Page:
- Pour your dough into a lightly greased or lined tin, spread it out gently, sprinkle the middle with extra seeds, then cover with a damp tea towel and leave in warm place overnight for its final rise.
- Preheat your oven to 170°C (335°F) fan bake, place your loaf in the middle of the oven and bake for 50-60 minutes until a skewer comes out dry. Remove and let cool for at least 15 minutes before slicing.
- If you want to make this loaf again, keep ½ cup of your starter in the jar.
- If you want to make bread again in the next 1-2 days: Feed it with 1 tablespoon flour + 1 tablespoon warm water each day, leaving it in a warm place overnight with the lid on, until you're ready to make your next loaf. Then go to the pre-bake day step.
- If you don't want to make bread for a few days: Put it in the fridge to "pause" it for up to 2 weeks. When you want to bake again, take it out of the fridge, feed it with 1 tablespoon flour + 1 tablespoon warm water, and leave it in a warm place overnight with the lid on to restart it. Then go to the pre-bake day step.
- Gluten free: Use brown rice flour for your starter. For your main loaf, I recommend using a ⅓ : ⅓ : ⅓ blend of buckwheat, brown rice, tapioca flour (1 cup of each). You can also try with 100% brown rice flour too, or a 50:50 blend of buckwheat flour and brown rice flour plus 3 tsp guar gum. But the brown rice, buckwheat, tapioca is my favourite.
- This bread is naturally wheat free and low in gluten, thanks to the use of organic whole grain rye flour. Rye is a lovely grain which is much better digested than refined and bleached wheat flour. I highly recommend it.
- Note that a lot of factors can affect the exact results of your bread, so read through the below notes before getting started.
- The sourdough process can take anywhere between two and four days, depending on your climate (colder climates take longer).
- The cook time might vary slightly, depending on your oven – you can check the loaf with a skewer (put it in the middle of the loaf and see if it comes out dry).
- In contrast, if your oven runs hot, be sure to place your bread in the middle of the oven to make sure it cooks through without getting overly browned and crispy on top.
- Once you get in the groove of making this, it’s actually a really labour-light process. Simply mix your starter and leave on the bench overnight, add a bit more flour and water the next day, the remainder the following, then the next morning bake. Done. Delicious.
- If you don’t want to wait the 2-3 days using the sourdough method, you can also make a quick yeast-based loaf with this recipe. Skip the sourdough starter steps, and instead just mix all ingredients together with 2 tsp of dried active yeast and 2 tbsp coconut nectar, pour into the loaf tin and leave to rise for 2 hours in a warm place, then bake as per the above. Although the sourdough version does provide the benefits of the loaf being fermented, which is wonderful for your gut bacteria and immune health.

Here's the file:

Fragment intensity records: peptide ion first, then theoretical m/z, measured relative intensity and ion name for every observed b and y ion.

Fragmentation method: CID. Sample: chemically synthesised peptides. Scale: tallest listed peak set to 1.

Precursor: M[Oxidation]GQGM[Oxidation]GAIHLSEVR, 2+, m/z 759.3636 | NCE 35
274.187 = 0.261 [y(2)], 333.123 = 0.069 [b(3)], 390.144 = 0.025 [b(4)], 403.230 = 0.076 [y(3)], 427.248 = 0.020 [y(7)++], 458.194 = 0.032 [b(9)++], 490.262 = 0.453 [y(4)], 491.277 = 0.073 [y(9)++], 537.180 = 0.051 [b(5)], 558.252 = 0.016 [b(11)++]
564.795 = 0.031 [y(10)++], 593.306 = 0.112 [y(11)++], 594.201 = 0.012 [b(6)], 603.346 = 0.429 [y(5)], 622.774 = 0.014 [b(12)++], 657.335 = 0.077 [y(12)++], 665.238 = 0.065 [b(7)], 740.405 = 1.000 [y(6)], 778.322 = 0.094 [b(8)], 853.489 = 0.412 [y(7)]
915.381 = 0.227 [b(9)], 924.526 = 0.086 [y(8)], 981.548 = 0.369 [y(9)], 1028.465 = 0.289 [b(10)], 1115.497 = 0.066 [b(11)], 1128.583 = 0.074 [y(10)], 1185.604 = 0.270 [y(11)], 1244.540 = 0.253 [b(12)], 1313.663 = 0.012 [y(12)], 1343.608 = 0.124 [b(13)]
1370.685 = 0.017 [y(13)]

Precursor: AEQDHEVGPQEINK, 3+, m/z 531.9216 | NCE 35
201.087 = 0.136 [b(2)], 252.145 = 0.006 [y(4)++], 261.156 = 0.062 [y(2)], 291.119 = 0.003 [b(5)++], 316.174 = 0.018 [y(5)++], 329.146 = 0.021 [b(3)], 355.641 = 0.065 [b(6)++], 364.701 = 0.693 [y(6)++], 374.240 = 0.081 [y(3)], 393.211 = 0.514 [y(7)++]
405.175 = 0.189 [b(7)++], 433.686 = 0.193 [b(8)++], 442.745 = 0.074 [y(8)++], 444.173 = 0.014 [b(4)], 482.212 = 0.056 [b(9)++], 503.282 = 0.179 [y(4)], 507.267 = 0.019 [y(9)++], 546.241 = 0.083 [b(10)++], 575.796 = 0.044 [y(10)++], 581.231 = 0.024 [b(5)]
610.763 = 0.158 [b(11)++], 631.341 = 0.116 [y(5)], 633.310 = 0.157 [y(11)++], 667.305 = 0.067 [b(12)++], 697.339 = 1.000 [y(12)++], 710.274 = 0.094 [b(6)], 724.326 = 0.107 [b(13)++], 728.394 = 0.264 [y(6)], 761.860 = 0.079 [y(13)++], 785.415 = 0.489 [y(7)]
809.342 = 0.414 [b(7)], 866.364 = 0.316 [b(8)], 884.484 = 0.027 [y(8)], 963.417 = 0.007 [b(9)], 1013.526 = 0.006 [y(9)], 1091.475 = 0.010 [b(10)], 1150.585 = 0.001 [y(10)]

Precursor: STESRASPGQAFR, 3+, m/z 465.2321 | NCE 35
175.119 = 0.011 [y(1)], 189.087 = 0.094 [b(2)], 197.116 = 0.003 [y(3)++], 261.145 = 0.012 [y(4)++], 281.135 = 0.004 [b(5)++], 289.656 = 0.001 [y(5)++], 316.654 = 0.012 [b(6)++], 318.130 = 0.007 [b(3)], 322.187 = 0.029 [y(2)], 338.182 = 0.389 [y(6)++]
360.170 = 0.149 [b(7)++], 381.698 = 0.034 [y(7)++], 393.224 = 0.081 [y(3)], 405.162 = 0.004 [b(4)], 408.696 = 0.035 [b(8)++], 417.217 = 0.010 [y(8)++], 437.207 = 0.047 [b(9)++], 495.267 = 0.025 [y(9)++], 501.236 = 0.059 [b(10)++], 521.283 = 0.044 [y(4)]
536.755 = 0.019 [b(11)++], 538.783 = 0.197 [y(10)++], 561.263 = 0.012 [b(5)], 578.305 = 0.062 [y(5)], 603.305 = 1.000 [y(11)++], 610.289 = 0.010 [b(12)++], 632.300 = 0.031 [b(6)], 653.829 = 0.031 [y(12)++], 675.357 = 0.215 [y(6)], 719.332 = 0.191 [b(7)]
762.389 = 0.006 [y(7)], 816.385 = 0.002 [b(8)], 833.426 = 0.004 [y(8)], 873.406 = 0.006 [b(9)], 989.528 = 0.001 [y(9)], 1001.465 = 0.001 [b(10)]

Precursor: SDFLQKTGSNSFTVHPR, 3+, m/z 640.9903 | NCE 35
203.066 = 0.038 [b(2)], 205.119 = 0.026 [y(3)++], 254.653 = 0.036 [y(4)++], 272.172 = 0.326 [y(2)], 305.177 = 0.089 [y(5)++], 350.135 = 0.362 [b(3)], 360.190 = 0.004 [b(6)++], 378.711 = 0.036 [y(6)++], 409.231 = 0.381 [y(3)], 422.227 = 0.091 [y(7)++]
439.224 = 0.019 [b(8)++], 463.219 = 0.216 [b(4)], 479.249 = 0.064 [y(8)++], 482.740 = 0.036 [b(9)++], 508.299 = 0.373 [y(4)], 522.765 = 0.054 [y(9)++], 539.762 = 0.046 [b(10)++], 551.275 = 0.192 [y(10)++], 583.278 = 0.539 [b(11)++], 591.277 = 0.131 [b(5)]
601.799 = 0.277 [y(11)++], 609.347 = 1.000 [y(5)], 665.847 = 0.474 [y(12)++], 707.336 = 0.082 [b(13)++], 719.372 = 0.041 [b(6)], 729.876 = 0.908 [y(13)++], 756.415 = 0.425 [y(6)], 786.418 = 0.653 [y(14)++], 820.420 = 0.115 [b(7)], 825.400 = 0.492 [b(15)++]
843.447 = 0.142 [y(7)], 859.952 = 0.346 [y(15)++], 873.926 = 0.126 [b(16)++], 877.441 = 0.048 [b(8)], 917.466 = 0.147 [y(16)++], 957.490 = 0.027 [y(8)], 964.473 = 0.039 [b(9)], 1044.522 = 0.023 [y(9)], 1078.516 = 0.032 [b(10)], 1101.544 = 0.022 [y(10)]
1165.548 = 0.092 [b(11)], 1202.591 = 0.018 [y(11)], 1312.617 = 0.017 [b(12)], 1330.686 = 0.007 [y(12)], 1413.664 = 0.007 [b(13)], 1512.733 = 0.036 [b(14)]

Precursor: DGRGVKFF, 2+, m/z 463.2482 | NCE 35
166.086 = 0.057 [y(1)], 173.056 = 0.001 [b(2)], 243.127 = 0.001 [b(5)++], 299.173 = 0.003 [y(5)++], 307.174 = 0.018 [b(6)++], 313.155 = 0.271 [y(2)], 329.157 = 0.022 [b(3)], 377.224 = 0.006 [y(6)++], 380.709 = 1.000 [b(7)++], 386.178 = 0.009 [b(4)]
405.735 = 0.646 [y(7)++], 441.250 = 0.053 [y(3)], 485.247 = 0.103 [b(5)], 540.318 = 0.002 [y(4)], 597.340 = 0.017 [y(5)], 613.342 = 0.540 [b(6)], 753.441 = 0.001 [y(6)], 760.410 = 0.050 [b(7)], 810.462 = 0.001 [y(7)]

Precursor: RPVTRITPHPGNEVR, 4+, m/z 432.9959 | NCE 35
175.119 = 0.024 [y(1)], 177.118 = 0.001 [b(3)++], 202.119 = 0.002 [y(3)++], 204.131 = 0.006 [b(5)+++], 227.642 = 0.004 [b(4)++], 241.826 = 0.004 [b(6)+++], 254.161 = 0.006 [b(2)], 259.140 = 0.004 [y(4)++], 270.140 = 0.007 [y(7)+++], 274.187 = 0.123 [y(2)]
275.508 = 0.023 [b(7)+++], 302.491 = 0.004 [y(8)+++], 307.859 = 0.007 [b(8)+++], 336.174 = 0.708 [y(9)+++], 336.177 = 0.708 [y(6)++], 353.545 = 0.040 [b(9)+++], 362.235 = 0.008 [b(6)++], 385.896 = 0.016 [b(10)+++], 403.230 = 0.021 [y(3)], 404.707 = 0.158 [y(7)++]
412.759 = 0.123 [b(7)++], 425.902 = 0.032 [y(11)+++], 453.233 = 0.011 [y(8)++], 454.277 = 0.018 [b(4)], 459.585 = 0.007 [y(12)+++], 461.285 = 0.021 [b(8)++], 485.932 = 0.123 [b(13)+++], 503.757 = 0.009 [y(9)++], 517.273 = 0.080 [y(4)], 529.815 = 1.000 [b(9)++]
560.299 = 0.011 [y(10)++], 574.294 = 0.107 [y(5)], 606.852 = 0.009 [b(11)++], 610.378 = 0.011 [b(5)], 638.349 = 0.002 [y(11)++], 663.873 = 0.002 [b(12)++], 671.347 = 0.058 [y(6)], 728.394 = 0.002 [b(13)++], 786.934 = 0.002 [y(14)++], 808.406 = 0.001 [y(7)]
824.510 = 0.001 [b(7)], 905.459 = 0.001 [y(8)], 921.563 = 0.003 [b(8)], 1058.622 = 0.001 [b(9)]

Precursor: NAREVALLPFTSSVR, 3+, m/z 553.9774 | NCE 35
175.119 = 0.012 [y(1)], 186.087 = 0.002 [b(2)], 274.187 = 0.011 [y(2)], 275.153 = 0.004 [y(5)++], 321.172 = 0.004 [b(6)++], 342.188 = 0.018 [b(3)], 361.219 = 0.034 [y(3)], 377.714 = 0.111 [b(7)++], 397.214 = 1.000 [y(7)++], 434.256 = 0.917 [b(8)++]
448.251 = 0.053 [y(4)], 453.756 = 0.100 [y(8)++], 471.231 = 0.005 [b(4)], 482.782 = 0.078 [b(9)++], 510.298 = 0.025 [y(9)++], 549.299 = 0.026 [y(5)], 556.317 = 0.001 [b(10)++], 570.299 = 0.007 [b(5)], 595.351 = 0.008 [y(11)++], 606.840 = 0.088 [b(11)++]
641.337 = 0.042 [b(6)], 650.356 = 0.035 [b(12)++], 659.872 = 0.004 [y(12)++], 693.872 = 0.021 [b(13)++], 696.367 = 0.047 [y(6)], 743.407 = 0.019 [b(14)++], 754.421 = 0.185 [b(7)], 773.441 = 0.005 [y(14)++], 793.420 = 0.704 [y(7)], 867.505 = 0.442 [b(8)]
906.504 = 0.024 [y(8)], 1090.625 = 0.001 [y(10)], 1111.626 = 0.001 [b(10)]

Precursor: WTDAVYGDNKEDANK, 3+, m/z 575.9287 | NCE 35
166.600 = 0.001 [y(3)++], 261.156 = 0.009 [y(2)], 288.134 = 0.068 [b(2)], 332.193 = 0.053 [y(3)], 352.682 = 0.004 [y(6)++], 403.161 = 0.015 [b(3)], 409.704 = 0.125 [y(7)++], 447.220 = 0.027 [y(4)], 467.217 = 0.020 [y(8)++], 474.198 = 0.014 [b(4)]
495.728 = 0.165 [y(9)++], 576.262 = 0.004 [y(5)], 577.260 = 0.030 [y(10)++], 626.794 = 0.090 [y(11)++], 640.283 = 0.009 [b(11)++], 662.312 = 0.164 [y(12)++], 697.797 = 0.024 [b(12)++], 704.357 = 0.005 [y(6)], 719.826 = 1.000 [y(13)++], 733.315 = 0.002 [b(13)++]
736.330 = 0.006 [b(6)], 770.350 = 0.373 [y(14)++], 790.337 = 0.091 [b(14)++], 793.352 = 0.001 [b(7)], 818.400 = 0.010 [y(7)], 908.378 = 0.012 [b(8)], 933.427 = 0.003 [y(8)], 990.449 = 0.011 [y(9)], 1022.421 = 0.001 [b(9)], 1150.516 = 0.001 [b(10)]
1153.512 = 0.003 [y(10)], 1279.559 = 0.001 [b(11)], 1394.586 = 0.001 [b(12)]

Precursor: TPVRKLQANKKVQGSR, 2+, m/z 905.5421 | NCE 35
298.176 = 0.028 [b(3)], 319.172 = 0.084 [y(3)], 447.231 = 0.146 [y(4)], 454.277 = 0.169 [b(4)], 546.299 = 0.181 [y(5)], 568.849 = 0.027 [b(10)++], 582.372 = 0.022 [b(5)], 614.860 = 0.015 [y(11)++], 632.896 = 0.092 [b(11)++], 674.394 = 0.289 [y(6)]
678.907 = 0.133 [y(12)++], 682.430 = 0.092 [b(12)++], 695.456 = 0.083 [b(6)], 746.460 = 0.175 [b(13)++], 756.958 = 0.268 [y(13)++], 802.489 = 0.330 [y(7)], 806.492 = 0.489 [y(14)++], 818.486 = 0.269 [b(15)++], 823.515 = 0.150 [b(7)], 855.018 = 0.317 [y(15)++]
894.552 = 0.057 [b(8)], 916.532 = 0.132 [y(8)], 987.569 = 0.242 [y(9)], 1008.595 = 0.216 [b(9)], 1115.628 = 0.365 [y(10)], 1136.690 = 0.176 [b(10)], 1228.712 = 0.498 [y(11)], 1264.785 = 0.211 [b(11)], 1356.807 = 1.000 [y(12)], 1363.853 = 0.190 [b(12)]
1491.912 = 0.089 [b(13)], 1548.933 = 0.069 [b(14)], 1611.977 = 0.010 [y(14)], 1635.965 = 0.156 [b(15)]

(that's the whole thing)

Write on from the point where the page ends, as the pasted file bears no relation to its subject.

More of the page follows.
- Do note that this loaf isn’t high and fluffy if you follow the natural fermentation method – rather, it’s hearty, thick and dense – think Danish rye bread.
- The dough is quite sticky – don’t worry, this will create a lovely moist loaf.
- Wrap in a tea towel once cool and keep in the cupboard for up to five days. It’s also brilliant toasted, spread with my Turmeric Butter or Basil & Kale Pesto.
- It also freezes really well – simply slice to your desired thickness then place in a bag in the freezer and remove each slice as you need.
- If you don’t have all the seeds above, simply replace with the ones you have available to make up the same total measure. The chia seeds are great substituted with flaxseeds, hemp can be replaced with poppy.
- For a nice variation, try adding 2 tbsp of dried herbs or 4 tbsp of fresh chopped herbs to your mix – rosemary, thyme and oregano are all lovely.
- I’ve used a silicon loaf tin for this loaf (measuring 22 by 9 cms, and 5.5 cm deep). It makes clean-up a breeze, and the loaf pops out super easily with no sticking or remnants – definitely worth acquiring if you decide to make this bread regularly. Just make sure you buy a quality brand so that it’s able to cope with high temperatures safely.
- Natural bread making gives natural and varied results. Embrace it and ENJOY the process!! Happy bread making, and any comments or questions feel free to ask me below.